New Internationalist Issue 281
From this month's editorsClass creates tensions that are leading some workplaces - in California for example - to add 'class-awareness training' to the list of appropriate therapies.
The NI is very much a co-operative, but even so a 'hidden hand' can sometimes be detected at work on our office politics. The design and office management teams on the ground floor - where Alan, who designed this issue, works - occasionally refer to themselves as 'the engine-room' or 'the trenches'; the editorial and marketing teams on the upper floors - where David, one of our editors, works - imagine periodically that they sit on 'the bridge'. From time to time a reasonably good-natured, low-intensity form of class warfare seems possible. In order to edit this magazine Alan and David have had, as it were, to bridge the trench: a painful posture which class-awareness therapy seems unlikely to change.
We ran a trial of the questionnaire that appears on page 14, asking some of our colleagues to fill it in to see where they feature in the class struggle. We assumed that everyone would, by virtue of an equal-pay policy and conventional wisdom, classify as 'C1' or 'middle'. There were, however, some perverse results. With a strange flourish, some people came forward with claims that they had achieved working-class status. Closer scrutiny revealed errors in the questionnaire, and a re-run duly evened things out.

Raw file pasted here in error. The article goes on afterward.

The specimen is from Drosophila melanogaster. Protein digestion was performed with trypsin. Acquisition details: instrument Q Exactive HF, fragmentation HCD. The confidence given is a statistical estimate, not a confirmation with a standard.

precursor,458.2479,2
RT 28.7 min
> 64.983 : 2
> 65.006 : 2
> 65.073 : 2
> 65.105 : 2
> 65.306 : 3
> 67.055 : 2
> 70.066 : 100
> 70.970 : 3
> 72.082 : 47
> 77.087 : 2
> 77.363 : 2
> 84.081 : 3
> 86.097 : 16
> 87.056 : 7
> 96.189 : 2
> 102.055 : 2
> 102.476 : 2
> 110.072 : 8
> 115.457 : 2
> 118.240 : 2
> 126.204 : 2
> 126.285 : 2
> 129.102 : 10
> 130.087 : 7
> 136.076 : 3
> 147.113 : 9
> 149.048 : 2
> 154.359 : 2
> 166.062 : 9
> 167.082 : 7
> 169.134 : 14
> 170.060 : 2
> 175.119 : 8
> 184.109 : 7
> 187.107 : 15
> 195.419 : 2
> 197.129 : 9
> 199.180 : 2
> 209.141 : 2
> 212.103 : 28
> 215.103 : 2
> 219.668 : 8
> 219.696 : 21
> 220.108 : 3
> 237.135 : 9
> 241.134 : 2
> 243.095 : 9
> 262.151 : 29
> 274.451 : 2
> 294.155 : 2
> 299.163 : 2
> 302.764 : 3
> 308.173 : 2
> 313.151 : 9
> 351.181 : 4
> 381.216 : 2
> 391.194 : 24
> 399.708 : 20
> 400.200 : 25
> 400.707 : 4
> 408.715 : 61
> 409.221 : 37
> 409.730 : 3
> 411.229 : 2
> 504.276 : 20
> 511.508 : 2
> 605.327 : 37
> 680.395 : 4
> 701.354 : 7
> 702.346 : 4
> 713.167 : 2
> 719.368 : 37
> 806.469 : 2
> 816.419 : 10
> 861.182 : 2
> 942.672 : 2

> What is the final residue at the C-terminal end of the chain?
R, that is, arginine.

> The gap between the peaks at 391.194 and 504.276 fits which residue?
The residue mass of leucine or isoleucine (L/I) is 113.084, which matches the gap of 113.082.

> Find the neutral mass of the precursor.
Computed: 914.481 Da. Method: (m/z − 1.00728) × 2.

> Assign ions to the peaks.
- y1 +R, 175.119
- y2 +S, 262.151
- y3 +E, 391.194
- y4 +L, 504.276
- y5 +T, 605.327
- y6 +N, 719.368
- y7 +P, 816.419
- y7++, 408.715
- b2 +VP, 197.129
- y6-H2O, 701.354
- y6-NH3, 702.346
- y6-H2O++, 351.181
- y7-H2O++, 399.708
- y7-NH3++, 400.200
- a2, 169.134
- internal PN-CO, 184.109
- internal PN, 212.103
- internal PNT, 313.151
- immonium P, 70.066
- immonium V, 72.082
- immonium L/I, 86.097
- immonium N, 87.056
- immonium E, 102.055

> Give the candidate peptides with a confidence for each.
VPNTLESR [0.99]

'Class' has become one of those odd words that are used as adjectives rather than nouns. It is quite commonplace for someone to say 'working-class this', 'middle-class that' or 'ruling-class the other' - and remarkably rare for them to say 'the working class', 'the middle class' or 'the ruling class'. When we start to prevaricate with language it's a sure sign that something troublesome is afoot.
Some of the most interesting sections eventually had to be excluded from the questionnaire: the names we give our children; what we call the kind of houses we live in or the bodily functions we perform; the shops we use; the curses we utter. All of them betray something about the class system we live with and all are specific to the particular place where we live. The scope for the denial of common experience across cultural or geographical boundaries is pretty well limitless. Yet it is sometimes only by breaking down barriers that we can see things at all. Class, in a global supermarket, is one such thing.
Mad Cow Disease has come to our rescue in Britain by displacing class as 'the British disease'. The perception that class was a uniquely British obsession has prevented the NI from tackling it before. It was Alan - perhaps the only one among us whose personal experience told him why - who insisted that we must do so eventually. In the event, we could have filled the magazine many times over with revealing stories about how class operates around the world and the terrible constriction on the human spirit that it imposes, without mentioning Britain once. For both of us the experience has been a revelation.
You may not be entirely surprised to learn, nonetheless, that because Alan says 'class' as in 'mass', and David says 'class' as in 'art', it seemed possible at one stage that we would fail to understand each other at all and that this magazine would never have materialized.
Alan Hughes and David Ransom
for the New Internationalist Co-operative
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